Musings On Music History: In Which Otis Hits, Van Halen Rocks, and Sid Is Released

01.27: “(Sittin’ On) The Dock Of The Bay” became Otis Redding’s one and only #1 hit, entering the charts on this day in 1968, just a little over a month-and-a-half after he died in a plane crash at the age of 26 (which still blows our mind and makes us sad). Now, get ready for some learnin’, kids. Otis actually wrote the bulk of the song while he was staying on a houseboat – in a bay! Richardson Bay to be exact, in-between the beautiful California towns of Sausalito and Strawberry (sounds like a ’70s disco duo). The song departed from Otis’ deep soul style, flirting with more pop sensibilities, inspired and influenced by The Beatles, allowing his writing partner, Steve Cooper, to pen more personal lyrics. Before Otis’ death, they’d planned on recording the last verse, for which lyrics still needed to be written, but which is held now and forever in place with that insanely awesome whistle solo, and adding a horn section or backup vocals by The Staple Singers. These things, of course, never happened. Those plans ended in a cold lake in Wisconsin, two days after the song’s recording. This is one of those things that just make us sit up and reflect on not only the nature and frailty of life, but also the beauty of which life is capable, the amazing ability of people to produce lasting art and have that art affect generations. This is Otis. This is his legacy. If “Dock Of The Bay” is your in, then you should take it because to explore Otis’ catalog is to explore the history and vitality of not only soul music, but music itself.

01.28: Tying back in to Mr. Van Halen’s b-day two days ago, this day in 1984 saw Van Halen’s 1984 hit the album charts for an impressive run of rock popularity, churning out hits such as “Jump,” “Panama,” and “Hot For Teacher,” which itself spawned one of the best videos ever to impress impressionable young men everywhere (it doesn’t hurt that the song absolutely shreds). Quite a week for the then-recently-turned-27-Eddie and the rest of the guys. 1984 turned out to be one of their most popular albums, both critically and commercially, yet also turned out to be the last recorded with Diamond David Lee Roth. Every album after this one held the Van Halen moniker, but we consider them to be either easy listening palatable (the Van Hagar years) or just complete crap (check out the Gary Cherone years, if you don’t believe us). Though they’ve redeemed themselves recently with the reunion tours and the announcement of a new album with Diamond Dave, nothing can ever be as good as the good ‘ol days, but that’s how it should be. There’s no going back, guys, but there will always be the fond memories and fuzzy feelings. And the “Hot For Teacher” video. [more]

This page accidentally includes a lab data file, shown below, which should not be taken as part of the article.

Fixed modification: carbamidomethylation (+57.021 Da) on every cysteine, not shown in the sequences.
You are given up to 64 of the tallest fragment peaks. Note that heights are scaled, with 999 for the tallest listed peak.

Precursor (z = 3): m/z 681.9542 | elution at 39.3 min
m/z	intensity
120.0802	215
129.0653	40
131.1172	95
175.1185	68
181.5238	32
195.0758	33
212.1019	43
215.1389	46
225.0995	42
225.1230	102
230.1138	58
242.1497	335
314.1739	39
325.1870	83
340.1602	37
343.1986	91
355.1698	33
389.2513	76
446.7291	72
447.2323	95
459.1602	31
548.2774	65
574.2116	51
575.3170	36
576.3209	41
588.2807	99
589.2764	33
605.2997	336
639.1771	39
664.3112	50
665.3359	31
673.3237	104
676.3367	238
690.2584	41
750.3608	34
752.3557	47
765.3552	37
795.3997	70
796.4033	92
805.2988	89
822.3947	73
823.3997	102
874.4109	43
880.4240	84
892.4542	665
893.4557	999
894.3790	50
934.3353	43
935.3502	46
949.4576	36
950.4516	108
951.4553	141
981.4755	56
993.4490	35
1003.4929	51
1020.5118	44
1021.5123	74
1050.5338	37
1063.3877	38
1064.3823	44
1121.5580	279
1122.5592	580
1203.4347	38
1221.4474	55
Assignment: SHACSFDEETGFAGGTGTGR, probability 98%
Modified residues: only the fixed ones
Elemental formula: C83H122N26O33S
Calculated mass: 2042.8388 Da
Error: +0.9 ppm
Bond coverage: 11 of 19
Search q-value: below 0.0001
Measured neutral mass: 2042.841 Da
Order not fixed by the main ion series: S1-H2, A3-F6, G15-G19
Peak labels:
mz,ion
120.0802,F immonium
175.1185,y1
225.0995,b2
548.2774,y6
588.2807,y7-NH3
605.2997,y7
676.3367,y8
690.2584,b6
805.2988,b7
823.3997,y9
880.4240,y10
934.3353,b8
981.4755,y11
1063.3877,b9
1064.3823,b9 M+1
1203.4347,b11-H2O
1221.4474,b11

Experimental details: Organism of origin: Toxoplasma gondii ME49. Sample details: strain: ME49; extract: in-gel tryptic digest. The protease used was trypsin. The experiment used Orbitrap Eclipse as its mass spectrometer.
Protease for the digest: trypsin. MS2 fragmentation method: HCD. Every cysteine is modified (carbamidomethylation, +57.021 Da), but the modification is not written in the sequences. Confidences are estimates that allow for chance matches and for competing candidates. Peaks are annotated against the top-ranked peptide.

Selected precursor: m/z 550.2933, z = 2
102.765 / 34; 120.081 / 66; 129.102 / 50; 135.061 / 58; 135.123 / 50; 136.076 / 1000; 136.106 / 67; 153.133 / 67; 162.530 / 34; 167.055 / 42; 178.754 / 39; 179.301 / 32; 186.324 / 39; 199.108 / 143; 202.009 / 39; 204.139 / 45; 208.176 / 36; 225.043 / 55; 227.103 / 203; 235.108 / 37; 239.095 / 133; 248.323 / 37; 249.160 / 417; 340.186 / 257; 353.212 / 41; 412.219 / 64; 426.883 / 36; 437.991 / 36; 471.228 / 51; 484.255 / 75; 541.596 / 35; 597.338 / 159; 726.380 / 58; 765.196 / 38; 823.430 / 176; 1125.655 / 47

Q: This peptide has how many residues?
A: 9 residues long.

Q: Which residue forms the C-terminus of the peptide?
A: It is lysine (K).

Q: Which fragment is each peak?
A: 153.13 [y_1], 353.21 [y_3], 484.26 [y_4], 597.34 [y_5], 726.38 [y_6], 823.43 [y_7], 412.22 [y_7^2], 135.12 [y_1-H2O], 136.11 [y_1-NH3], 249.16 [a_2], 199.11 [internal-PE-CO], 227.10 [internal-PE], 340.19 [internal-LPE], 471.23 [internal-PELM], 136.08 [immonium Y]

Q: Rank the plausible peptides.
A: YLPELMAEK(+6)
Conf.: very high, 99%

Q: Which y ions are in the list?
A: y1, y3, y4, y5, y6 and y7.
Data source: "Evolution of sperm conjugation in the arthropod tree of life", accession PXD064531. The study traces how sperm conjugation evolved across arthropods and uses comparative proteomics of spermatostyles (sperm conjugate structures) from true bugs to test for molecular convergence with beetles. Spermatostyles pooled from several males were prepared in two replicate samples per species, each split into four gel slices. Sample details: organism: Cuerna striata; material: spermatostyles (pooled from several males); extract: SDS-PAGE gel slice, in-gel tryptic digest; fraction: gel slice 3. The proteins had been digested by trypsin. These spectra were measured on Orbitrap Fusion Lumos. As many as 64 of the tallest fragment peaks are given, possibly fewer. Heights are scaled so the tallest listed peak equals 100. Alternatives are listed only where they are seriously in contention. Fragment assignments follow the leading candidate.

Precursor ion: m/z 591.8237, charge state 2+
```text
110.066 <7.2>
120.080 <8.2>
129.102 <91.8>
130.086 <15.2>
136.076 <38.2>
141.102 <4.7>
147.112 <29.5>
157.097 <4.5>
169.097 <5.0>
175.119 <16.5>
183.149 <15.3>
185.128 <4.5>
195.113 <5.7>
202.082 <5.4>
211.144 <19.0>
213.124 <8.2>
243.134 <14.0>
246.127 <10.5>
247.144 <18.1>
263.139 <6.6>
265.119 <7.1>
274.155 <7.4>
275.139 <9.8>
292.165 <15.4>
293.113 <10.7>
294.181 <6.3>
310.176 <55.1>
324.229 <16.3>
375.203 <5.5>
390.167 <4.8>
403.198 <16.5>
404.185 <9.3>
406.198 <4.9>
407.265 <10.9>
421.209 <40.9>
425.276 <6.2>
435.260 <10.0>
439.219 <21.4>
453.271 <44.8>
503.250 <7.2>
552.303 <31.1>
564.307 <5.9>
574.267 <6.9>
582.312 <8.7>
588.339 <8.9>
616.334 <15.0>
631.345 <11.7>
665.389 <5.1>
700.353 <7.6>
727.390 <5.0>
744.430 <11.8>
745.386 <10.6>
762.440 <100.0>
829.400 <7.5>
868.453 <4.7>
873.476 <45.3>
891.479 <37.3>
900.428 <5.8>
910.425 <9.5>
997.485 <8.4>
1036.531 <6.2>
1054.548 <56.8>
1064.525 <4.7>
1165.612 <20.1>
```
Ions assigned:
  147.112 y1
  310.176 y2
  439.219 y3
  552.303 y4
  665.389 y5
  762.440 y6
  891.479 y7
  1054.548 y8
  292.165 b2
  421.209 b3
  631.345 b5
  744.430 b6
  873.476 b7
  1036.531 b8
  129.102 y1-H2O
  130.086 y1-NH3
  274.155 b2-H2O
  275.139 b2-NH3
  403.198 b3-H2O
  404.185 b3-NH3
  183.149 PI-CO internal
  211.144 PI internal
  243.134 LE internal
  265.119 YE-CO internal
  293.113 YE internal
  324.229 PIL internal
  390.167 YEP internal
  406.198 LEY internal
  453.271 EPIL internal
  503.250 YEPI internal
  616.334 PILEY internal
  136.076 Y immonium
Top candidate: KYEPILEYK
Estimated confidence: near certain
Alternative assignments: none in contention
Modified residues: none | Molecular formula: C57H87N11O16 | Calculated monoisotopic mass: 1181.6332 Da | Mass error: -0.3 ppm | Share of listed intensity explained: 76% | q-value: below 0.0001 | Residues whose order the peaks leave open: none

01.28: Before and after the American Music Awards on this day in 1985, a group of Super Friends gathered at the Hall of Justice to discuss what they needed to do to combat the evil Legion of Doom, and its evil influence upon third world countries. Ha! Fooled you! There’s no such thing as the American Music Awards. Alright, enough messing around. On this day in 1985, a heretofore unheard of supergroup got together for one night and one night only to record one of the schmaltziest songs ever to accomplish the contradictory task of melting our brains (not in a good way) and helping out starving children in Africa, specifically Ethiopia. “We Are The World” eventually hit #1 and raised, along with the adjoining Hands Across America (remember that? No? Ask your parents) event, over $100 million for people in need in Africa and in our own country. We remember very awkwardly slow-dancing to “We Are The World” at a dance in junior high, remember seeing it ad nauseum on MTV, and wish that its chorus weren’t burned into our brains until the day we die, but we are glad for the good it did and for the people it helped. One question to ask yourself, though, as you watch the video, is what the hell is Dan Aykroyd doing there? Yeah, we can’t figure it out, either. Come on, there’s Tina Tuner, Michael Jackson, Ray Charles, Willie Nelson, Paul Simon, Bruce Springsteen, Steve Perry, and such a plethora of mid-’80s superstars that we do a triple double take when Aykroyd shows up (sandwiched in-between Lindsey Buckingham and Harry Belafonte). Yes, Ghostbusters was insanely popular at the time, but, by that logic, Bill Murray, Harold Ramis, and Ernie Hudson shoulda been there, too, singing for the kids. Come on, at least get Ray Parker, Jr. in there. Well, we guess Aykroyd was one of the Blues Brothers, but, really, all he did was provide a little baritone to John Belushi’s spastic stylings. We know that’s way off topic, but it’s one of those things that bounces through our head, so we just needed to release it. Thanks for listening and you should watch the “We Are The World” video right now (Aykroyd is at 4:18). You won’t regret it. Unless you don’t like having that chorus ring through your skull for the next week.